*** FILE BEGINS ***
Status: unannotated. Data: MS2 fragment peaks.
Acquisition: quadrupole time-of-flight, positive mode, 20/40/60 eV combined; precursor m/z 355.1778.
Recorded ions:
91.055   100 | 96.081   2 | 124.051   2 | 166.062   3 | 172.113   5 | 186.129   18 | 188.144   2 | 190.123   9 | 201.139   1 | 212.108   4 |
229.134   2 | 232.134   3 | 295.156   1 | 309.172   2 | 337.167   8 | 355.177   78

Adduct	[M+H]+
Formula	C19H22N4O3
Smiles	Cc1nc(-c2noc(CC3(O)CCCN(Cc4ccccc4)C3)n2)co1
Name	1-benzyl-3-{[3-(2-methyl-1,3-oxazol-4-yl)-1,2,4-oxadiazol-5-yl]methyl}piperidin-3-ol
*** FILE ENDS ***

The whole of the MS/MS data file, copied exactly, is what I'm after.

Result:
Status: unannotated. Data: MS2 fragment peaks.
Acquisition: quadrupole time-of-flight, positive mode, 20/40/60 eV combined; precursor m/z 355.1778.
Recorded ions:
91.055   100 | 96.081   2 | 124.051   2 | 166.062   3 | 172.113   5 | 186.129   18 | 188.144   2 | 190.123   9 | 201.139   1 | 212.108   4 |
229.134   2 | 232.134   3 | 295.156   1 | 309.172   2 | 337.167   8 | 355.177   78

Adduct	[M+H]+
Formula	C19H22N4O3
Smiles	Cc1nc(-c2noc(CC3(O)CCCN(Cc4ccccc4)C3)n2)co1
Name	1-benzyl-3-{[3-(2-methyl-1,3-oxazol-4-yl)-1,2,4-oxadiazol-5-yl]methyl}piperidin-3-ol